Alice Springs Mayor Seeks Federal Help Over Crime Crisis

By Steve Milne
Steve Milne
Steve Milne
Steve is an Australian reporter based in Sydney covering sport, the arts, and politics. He is an experienced English teacher, qualified nutritionist, sports enthusiast, and amateur musician. Contact him at
January 28, 2022Updated: February 1, 2022

The mayor of the Northern Territory town of Alice Springs, Matt Paterson, has issued a plea for help to around 40 Australian federal ministers, senators, and state MPs over a crime wave that he says has brought the town to breaking point.

In a letter posted on social media on Friday, Paterson said he was fed up, business owners were fed up, and so were residents.

“This isn’t about politics, I don’t care which side of the political aisle you sit on,” he said.

“At local government level we are restricted in what we can do regarding crime but this is a call for help. Something needs to change immediately.”

Paterson said was not exaggerating when he claimed that each day, businesses were being destroyed, cars stolen and smashed, houses broken into, people are assaulted while walking to their cars, and intruders climbing through the bedrooms of young children while their parents slept.

“People no longer feel safe in their homes. We’ve had tragic deaths and near misses as a result of crime in our community,” the letter read. “Frankly, we are at the end of the road.”

Among the recipients of the letter were Prime Minister Scott Morrison, Deputy PM Barnaby Joyce, Opposition Leader Anthony Albanese, Indigenous Australians Minister Ken Wyatt, 25 members of the Northern Territory (NT) Parliament, and NT federal Senators Sam McMahon, and Malarndirri McCarthy.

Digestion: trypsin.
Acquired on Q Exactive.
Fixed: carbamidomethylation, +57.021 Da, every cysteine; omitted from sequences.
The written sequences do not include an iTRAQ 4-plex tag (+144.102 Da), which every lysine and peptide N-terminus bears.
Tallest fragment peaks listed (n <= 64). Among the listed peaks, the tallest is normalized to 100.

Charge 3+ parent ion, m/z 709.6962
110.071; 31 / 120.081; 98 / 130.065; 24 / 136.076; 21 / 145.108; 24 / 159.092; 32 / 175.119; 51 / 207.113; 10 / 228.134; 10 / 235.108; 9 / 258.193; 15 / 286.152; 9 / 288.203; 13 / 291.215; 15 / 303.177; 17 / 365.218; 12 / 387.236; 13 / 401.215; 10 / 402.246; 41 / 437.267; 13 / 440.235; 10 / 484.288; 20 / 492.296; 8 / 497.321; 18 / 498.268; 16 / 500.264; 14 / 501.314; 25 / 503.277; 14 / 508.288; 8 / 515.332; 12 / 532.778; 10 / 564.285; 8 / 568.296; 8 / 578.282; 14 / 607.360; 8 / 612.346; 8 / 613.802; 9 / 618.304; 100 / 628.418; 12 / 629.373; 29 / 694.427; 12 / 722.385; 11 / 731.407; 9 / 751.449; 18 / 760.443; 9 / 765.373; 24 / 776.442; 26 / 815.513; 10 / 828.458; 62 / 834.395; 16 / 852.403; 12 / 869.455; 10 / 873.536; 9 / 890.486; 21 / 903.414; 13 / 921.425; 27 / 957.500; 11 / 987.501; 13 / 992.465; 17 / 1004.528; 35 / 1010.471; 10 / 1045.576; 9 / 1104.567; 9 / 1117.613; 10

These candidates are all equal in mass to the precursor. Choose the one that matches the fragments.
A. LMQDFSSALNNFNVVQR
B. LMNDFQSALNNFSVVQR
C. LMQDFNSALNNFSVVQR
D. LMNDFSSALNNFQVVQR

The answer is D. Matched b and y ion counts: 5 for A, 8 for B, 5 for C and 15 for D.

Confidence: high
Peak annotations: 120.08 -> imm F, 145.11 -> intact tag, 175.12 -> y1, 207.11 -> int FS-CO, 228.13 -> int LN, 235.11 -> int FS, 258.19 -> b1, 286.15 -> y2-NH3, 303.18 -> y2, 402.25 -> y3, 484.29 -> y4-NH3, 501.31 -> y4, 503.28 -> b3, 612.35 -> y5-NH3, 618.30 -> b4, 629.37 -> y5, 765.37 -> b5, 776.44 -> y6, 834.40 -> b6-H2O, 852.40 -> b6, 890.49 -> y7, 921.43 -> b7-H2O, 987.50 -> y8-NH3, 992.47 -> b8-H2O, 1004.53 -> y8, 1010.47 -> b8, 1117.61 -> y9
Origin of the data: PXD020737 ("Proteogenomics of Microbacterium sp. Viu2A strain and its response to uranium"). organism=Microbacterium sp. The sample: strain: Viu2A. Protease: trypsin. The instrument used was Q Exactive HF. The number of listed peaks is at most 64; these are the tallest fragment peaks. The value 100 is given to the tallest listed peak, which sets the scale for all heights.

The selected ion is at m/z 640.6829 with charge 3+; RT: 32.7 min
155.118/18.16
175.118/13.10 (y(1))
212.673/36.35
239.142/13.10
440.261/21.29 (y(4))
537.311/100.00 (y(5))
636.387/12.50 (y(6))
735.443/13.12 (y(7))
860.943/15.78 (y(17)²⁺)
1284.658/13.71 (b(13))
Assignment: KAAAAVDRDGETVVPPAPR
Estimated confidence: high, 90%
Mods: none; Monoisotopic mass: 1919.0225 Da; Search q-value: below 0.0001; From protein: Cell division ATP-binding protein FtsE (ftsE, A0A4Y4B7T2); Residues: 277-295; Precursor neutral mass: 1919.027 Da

The letter said the Alice Springs Council ran several youth services, and had an extensive CCTV network, as well as other infrastructure to combat crime.

“So we are certainly delivering on our role,” it read.

“I am aware that we receive grants from the Commonwealth and Territory government, and for that I am grateful. However, right now it’s simply not enough.”

Paterson wrote that collaboration was key to solving the crisis, with involvement from the entire community and all institutions.

“Please accept this as an invitation, I am urging you to come to Alice Springs to witness this first hand,” he wrote.

“I am sending you this letter because I believe you can help us get Alice Springs back to the amazing place it once was and I believe can be again.”

Meanwhile, NT Police Commissioner Jamie Chalker said at a press conference on Friday that there was always a spike in criminal activity in Alice Springs in January, citing 17 unlawful entries in the 24 hours preceding Wednesday as an example.

“It’s unfortunately a pressure point in Alice Springs at the moment,” he said.

We had significant planning in place, but unfortunately with the COVID pressures, I’ve had to divert some of my resources away to provide support into various remote communities.

He went on to say that the efforts of Alice Springs police have been outstanding, noting that they are working against a social welfare challenge that’s been present for decades.

“If people want to try to raise that issue at the national level, then I think it’s highly appropriate people start having the conversations about what the true causation is and why the highest welfare dependency is in place in these populations,” Chalker said.

In Alice Springs from Dec. 1, 2019 to Nov. 30, 2020, more than 2,000 crimes were committed against a person, whereas 4,670 crimes were committed against property.

For the same period over 2020 to 2021, those figures rose to 2,166 and 6,084 respectively, increases of 5.45 and 30.28 percent.

In reference to specific crimes, the stand-out change over the period was the rate of commercial break-ins and house break-ins, which increased by 67.6 percent and 29.68 percent respectively.